Because data is only tracked for one metropolitan area in Minnesota, we can only compare data for all of the state versus that of the Minneapolis area. In Minneapolis-St. Paul-Bloomington, MN-WI, the salary data is as follows:
Since job growth in Minnesota is expected to be rather slow, it is important for prospective forensic science technicians to differentiate themselves from the competition — and great education can be the best way to do just that. Keep reading for details on the opportunities available in Minnesota.
Students looking for forensic science colleges in Minnesota will find that Hamline University is the main option. While other schools offer educational programs in specific areas of forensics — such as in computer forensics — Hamline is the only school to offer an on-campus program that can provide a foundational education in forensic science.
Hamline University, located in St. Paul, offers several options in forensic science as part of its Department of Criminal Justice and Forensic Science. The offerings including a certificate and minor in forensic science, and a post-baccalaureate forensic science certificate. The minor requires students to take seven courses, four of which are required, including:
One chemistry course rounds out the requirements for the minor.
The forensic science certificate, at either the undergraduate or post-baccalaureate level, is meant to prepare science major students for work in a forensics science crime lab or medical examiner’s office.
American Intercontinental University offers a bachelor’s of science degree in criminal justice with a specialization in forensic science. The program can be completed in three years, and includes courses such as Aspects of Forensic Psychology, Criminalistics, and Forensic Biology. Besides AIU, there are several online colleges offering forensic science and crime scene investigation programs, in most cases nationally. Some other schools that Minnesota students can consider are the University of Florida or Oklahoma State University.
The primary accreditation body for forensic science programs is the Forensic Science Education Programs Accreditation Commission (FEPAC). As of 2016, there are no programs in Minnesota accredited by FEPAC. Hamline University, for example, is accredited through the Higher Learning Commission of the North Central Associations of Colleges and Schools, which offers general accreditation for the overall institution although not the forensic science program in particular.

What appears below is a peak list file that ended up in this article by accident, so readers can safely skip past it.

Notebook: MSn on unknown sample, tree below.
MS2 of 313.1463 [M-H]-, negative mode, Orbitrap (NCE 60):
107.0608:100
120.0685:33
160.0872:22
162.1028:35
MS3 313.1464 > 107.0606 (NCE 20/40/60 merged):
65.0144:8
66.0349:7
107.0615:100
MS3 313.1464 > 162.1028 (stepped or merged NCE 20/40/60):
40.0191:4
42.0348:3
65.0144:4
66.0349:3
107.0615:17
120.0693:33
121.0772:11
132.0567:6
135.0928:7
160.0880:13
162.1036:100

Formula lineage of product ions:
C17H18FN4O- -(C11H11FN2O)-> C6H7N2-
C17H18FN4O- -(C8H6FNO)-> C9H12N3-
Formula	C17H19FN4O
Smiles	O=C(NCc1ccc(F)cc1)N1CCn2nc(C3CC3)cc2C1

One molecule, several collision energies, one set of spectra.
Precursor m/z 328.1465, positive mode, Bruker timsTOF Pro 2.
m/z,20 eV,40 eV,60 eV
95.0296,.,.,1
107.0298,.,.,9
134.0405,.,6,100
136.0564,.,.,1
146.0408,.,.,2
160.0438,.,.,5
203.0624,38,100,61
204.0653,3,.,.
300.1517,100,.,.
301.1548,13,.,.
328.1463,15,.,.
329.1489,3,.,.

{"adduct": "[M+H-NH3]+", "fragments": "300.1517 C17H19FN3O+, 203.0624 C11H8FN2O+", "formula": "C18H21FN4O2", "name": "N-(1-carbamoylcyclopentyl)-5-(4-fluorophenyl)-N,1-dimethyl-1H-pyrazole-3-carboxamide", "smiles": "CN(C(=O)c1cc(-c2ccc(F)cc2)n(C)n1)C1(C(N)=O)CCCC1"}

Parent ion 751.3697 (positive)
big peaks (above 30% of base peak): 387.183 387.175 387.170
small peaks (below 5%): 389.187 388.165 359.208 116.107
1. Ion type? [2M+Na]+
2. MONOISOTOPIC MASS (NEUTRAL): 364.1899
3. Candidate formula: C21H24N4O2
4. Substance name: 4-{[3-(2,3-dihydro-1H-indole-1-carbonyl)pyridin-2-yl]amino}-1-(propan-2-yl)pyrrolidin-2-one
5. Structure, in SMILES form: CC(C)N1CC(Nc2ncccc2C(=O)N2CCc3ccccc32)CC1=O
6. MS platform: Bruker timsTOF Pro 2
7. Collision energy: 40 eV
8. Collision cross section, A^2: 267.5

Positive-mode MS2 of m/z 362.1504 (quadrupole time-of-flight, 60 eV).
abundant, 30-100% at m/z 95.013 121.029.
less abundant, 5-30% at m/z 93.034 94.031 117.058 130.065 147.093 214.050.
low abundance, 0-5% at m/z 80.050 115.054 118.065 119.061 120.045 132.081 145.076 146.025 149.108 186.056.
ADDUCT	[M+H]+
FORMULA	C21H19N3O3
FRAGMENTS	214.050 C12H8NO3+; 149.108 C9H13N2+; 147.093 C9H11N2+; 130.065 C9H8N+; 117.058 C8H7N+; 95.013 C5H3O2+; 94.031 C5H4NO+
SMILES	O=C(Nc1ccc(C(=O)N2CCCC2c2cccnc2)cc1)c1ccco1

Forensic science professionals who want to further their career can apply for certification in a chosen specialty. As mentioned above, the Forensic Specialties Accreditation Board (FSAB) has approved 17 organizations to grant certification in various forensic specialties. Some of the specialty boards approved by FSAB include:
Visit the FSAB website for a full list of approved organizations. The certification process for each organization will be different and may include exams, transcript reviews, or proof of professional experience.
|School Name||City||Website||Degrees Awarded||Certificates Awarded||Total Forensics Grads|
|Century College||White Bear Lake||https://www.century.edu||0||3||3|
|Hamline University||Saint Paul||www.hamline.edu||0||2||2|
|Minnesota School of Business-Shakopee||Shakopee||www.msbcollege.edu||1||0||1|
|Minnesota School of Business-Blaine||Blaine||www.msbcollege.edu||1||0||1|
|Hennepin Technical College||Brooklyn Park||https://www.hennepintech.edu||0||1||1|
School data provided by IPEDS (2013), and includes all certificates and degrees awarded for the following programs: Arson Investigation, Computer Forensics, Forensic Accounting, Forensic Chemistry, Forensic Psychology, Forensic Science and Technology, and Law Enforcement Investigation
Barry is Managing Editor of ForensicsColleges.com, operated by educational web publisher Sechel Ventures Partners LLC, which he co-founded. Barry was previously VP for a financial software company, and currently sits on the board of a K-8 school and lives with his wife and daughters in the San Francisco Bay Area.